Appendix C, why hast thou forsaken me?

XHTML 1.0’s Appendix C is the bible for tag soup pretend XHTML (like what I produce: stop bristling, it’s true): it tells you how to produce XHTML which you can serve as text/html to browsers which don’t understand application/xhtml+xml, or, much more commonly, how to pretend that you are using XHTML for some hypothetical future benefit when you are actually just producing HTML with some extra slashes.

However, when I started looking at how far WordPress had strayed from being actual XHTML that could be served as application/xhtml+xml, the very third thing I found looks rather like a deal-breaker: WordPress 2.0 is going to have an editing interface to let you choose custom colors for that blue gradient header background you’ve seen a billion times behind the title of “Foo, Just another WordPress weblog.” The values for the colors are then passed in the query string of a background: url() CSS declaration, and since there’s an upper and a lower, that’s ?upper=33eeee&lower=4180b6.

Unfortunately, Appendix C’s take on that, because the contents of style and script in XHTML are #PCDATA, parsed character data where & is converted to &, while in HTML they are #CDATA, character data where character references are not converted to characters, is

Use external style sheets if your style sheet uses < or & or ]]> or --.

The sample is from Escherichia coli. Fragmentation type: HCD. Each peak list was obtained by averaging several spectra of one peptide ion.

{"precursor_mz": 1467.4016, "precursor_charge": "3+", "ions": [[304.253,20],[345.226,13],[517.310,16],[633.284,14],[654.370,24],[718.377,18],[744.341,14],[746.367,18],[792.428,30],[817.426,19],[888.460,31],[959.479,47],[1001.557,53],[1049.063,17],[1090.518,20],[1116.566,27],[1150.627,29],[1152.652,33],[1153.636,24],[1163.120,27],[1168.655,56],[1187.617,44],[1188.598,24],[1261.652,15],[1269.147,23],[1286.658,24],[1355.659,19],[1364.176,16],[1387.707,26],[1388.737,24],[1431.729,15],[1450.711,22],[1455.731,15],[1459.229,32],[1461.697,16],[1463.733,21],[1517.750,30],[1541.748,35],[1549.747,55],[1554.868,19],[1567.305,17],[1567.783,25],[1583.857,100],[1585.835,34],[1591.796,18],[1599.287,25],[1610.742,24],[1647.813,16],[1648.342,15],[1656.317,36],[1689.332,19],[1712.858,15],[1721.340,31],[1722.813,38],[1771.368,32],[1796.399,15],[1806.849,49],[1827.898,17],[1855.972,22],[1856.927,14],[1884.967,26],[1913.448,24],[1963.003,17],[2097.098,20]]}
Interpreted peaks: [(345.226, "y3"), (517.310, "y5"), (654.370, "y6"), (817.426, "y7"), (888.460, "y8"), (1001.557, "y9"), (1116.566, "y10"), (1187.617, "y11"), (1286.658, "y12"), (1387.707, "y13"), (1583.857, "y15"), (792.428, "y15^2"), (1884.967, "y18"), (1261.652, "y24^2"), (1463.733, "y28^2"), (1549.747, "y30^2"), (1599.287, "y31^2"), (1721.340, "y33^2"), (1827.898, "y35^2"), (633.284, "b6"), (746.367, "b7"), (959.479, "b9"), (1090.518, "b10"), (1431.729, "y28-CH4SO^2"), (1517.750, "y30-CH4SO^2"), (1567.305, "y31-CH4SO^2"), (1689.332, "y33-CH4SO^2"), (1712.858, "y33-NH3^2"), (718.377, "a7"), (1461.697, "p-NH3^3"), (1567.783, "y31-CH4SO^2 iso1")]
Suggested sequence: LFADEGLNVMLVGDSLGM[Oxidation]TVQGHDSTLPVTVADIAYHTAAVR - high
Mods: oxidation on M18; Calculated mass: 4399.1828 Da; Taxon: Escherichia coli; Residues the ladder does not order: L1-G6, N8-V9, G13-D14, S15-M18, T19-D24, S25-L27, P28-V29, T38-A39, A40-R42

Hixie’s famous Sending XHTML as text/html Considered Harmful offers a less final, but also less palatable alternative:

<style type="text/css"><!--/*--><![CDATA[/*><!--*/

which I’ve heard doesn’t work correctly in some older versions of Opera, though I don’t know if that’s actually true. Even if it works perfectly in every browser, bleah. That’s awful, a cunning plan at best. Is it also the only alternative to recasting the entire operation so that the URL is hidden away in an external CSS file? That’s not a happy choice, since you can’t count on being able to write to the wp-content directory, but not having the URL with the colors in the query string means having an external CSS file that not only creates an image, but also does a database query. I’m starting to like my hide the whole thing from people doing application/xhtml+xml idea more all the time.


Comment by Justin #
2005-11-28 20:58:51

It seems like the most obvious solution is to use a single GET variable and then parse two variables out of its value to avoid using the amperand at all; e.g., ?range=33eeee-4180b6. One explode('-', $_GET['range']) in the PHP and you’re done.

Comment by Phil Ringnalda #
2005-11-28 21:10:45